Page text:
A Caravanning Christmas – Part 2

Here we go again. At last we get out and about the second part of my blog from the Camping & Caravan Club site at Theobald's Park just to the North of England's capital.

In the last blog I mentioned briefly the Whitewebbs estate whose manor house was now home to a Toby Carvery. Also on the estate and built in 1898 was a pumping station to pump water from the well beneath along a new river into London. It is now the home of The Whitewebbs Museum of Transport and being less than five minutes drive from the site we went to have a look.

The collection is housed over the four floors of the original restored pump house and in various outbuildings to the rear. It’s a wonderful mix of cars, motorbikes, cycles and a vast range of motoring and non motoring paraphernalia from throughout the years ranging from typewriters to cycle lamps to vintage photography equipment. Apparently one of the most common phrases heard is ‘I used to have one of those’ and I can see why.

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In outbuildings at the rear an auto jumble shop might just be where you find that part you’ve been looking for and a 1961 railway carriage houses a wonderfully detailed model railway. There’s a Green Goddess fire engine amongst others and a several Morris commercials from the thirties.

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The café on the 2nd floor provided some sustenance before our last stop – down in the basement where we got the chance to see the old well, over 200 feet deep.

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At just four quid to get in it was well worth it and I thoroughly recommend it. Opening hours are limited though – just Tuesdays and one Sunday a month however there are special events and enthusiasts meets during the year too. If you’re staying at the site it’s well worth a couple of hours of your time at least.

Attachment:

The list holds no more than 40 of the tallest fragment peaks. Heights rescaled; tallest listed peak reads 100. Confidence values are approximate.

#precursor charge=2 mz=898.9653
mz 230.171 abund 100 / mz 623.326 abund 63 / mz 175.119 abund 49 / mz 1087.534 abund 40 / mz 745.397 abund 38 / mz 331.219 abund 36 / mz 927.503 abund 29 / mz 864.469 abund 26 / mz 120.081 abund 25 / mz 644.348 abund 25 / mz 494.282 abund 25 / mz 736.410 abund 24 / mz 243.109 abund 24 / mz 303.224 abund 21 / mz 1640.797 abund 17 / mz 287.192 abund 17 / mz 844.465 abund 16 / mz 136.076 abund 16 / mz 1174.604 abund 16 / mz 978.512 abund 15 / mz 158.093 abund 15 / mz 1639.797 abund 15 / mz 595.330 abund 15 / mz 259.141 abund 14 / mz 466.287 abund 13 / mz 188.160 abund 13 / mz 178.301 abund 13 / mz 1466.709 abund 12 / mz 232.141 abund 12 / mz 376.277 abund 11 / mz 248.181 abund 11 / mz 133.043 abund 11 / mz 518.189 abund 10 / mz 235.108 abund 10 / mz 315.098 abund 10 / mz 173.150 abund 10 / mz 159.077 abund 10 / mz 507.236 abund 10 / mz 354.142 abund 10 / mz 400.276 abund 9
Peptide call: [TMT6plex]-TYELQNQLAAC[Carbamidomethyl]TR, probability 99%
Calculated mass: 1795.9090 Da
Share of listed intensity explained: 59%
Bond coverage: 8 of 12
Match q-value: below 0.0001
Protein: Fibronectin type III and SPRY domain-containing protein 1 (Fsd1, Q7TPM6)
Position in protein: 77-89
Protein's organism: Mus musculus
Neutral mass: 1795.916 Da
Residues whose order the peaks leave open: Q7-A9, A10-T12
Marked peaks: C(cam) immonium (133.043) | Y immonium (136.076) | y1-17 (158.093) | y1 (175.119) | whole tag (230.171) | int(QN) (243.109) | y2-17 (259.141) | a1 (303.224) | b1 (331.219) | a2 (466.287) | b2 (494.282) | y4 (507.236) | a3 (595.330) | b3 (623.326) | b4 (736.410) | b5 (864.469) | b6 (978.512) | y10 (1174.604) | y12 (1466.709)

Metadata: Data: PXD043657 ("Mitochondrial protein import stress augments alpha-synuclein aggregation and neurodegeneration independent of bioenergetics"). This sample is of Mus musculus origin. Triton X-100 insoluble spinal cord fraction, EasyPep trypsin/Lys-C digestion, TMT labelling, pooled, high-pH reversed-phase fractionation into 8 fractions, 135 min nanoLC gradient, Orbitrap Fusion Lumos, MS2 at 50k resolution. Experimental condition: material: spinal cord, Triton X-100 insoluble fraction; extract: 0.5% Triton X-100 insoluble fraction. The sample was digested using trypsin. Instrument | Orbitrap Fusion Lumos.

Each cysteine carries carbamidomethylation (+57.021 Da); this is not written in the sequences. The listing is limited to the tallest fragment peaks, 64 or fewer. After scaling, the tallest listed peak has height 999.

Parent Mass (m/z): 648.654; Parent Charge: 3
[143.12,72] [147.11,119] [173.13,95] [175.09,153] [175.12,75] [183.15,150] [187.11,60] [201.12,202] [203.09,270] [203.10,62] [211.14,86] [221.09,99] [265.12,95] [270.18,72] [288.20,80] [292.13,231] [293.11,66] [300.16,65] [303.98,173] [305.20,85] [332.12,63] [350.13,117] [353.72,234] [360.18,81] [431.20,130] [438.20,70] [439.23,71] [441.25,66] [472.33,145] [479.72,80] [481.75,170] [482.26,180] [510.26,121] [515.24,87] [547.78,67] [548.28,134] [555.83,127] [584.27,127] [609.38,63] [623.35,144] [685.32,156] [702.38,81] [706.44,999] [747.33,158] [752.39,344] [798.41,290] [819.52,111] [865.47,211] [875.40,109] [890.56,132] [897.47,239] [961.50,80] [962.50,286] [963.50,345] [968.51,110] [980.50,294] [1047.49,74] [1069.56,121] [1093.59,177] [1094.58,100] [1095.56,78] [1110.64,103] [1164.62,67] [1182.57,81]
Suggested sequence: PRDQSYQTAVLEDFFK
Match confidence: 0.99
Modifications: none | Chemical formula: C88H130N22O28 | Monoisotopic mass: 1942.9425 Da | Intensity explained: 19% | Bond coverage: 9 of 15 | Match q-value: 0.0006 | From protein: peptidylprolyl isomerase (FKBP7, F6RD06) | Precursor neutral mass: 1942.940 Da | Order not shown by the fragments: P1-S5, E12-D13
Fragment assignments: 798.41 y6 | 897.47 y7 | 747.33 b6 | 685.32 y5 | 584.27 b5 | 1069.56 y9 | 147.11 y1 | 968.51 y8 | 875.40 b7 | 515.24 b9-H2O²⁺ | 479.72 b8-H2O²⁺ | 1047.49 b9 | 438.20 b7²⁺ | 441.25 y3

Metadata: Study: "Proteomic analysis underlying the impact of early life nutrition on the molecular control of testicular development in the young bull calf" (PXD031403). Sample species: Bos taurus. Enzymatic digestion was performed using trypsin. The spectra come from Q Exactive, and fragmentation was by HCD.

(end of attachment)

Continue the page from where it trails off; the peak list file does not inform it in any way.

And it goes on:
Check out my Whitewebbs Museum of Transport Photo Blog for more pictures and a slideshow on YouTube.

Next up was St Albans. We knew of it’s existence but it was friend and caravanner Iain who suggested it was worth a look. We eschewed the usual search for a free parking space and opted instead for the multi-storey, which while not cheap (I.e more than free) was still less than they charge down in Brighton for parking in one of their crumbling hell holes.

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The city and it’s surrounding has not gone unnoticed by film and TV makers. Parts of Foyles War, Porridge and Johnny English have all been filmed here. The area around the cathedral was particularly pleasing on the eye with a great Victorian arcade and a lovely tea room which was the no doubt ecstatic recipient of some custom from the Blogger in Black and Portly Partner.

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Of course we had to have a look at the cathedral, helped by the fact that it was free. A choir was practicing Christmas carols which made for a very pleasant aural accompaniment to our wander around.